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Duolingo: The 2013 App of the Year

on Mon, 12/30/2013 - 10:54

Application software programs have been around for decades, but since 2008 the shortened term “app” has been more readily associated with programs designed to run on mobile phones rather than home computers. In 2010, the phrase was even named “Word of the Year” by the American Dialect Society, demonstrating the degree that these software applications have weaved their way into the Twenty First Century in just a short amount of time. The Pittsburgh-based Duolingo, meanwhile, has been around an even shorter period, having launched in June 2012, but the language-learning software program has likewise made a big splash within the tech community as evident by it being named “App of the Year” by Apple.

Duolingo is the first language software to win the award, as well as the first company outside of Silicon Valley to be honored with the title. The Pittsburgh Post-Gazette, meanwhile, reports that the user base for Duolingo has soared from three million in May 2013 to a staggering sixteen million by the end of the year. Equally impressive, the company has raised $18.3 million dollars in startup capital since its inception, received a Webby Award in May and then signed online giants CNN and BuzzFeed to its client list in October. Despite such success, Duolingo’s latest honor was still somewhat unexpected. “Part of the surprise is that the App of the Year is usually awarded to entertainment or game apps,” CEO Luis von Ahn told the Pittsburgh Business Times. “So it was a big surprise that they would name an education app.”

Duolingo initially began as a solo project between von Ahn, a professor at Carnegie Mellon University, and graduate student Severin Hacker, but later became more-fully developed after enlisting a larger team of programmers. The website offers two services—language-learning and translation abilities. The first part operates as a video game, with users given four “lives” at the start and awarded points with each successful lesson that they master. Points, as well as “lives,” are lost when mistakes are made, and a user must retake a lesson once all of their lives have been used up. While the “language learning” aspect of Duolingo is free, the website began charging for its translation services in March 2013.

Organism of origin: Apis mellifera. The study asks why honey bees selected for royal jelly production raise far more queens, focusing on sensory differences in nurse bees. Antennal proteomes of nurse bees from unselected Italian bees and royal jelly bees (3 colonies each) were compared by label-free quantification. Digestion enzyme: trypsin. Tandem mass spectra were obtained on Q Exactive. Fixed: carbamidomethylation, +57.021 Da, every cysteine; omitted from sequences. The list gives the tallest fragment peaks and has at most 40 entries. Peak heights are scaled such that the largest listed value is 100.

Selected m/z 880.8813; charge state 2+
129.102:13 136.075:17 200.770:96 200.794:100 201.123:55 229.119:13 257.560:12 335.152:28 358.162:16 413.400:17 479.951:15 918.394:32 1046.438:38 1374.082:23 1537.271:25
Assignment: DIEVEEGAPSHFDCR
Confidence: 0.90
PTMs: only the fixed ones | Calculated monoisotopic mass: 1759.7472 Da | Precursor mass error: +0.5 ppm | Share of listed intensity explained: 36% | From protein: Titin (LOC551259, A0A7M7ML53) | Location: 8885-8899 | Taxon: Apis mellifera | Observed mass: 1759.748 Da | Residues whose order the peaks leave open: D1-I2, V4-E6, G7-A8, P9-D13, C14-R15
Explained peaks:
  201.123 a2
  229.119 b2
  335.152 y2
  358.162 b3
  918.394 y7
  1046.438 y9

Although there are many other language-learning programs available on the market, Duolingo was specifically developed for those unable to spend hundreds of dollars on such software packages, as well as to provide a more personalized approach to the education process. “Most language-learning software providers have no incentive for you to learn,” Luis von Ahn explained to the MIT Technology Review in November 2012. “Once they get your $500, they’re happy. We’ll do a lot to get you to come back, because it really matters.”

One way to keep users coming back is to expand the number of languages available. Duolingo currently offers lessons in Spanish, French, German, Italian, English and Portuguese, but that list will grow in 2014. It’s not just the employees of the company that are involved in that expansion, however, but the Duolingo “community” as well. In fact, a number of key members are already developing language lessons for Japanese and Russian. Duolingo’s future focus will also apparently go beyond vocabularies that are spoken on planet Earth. “We’ve actually had several people apply to teach Klingon,” von Ahn told the Pittsburgh Business Times. “And it’s not just Klingon. We have people interested in teaching Elvish, Dothraki from Game of Thrones—it will all be there.”

And why not? With the success that Duolingo has had in such a short period of time, there’s no reason it should be limited by just one universe.

Anthony Letizia (December 30, 2013)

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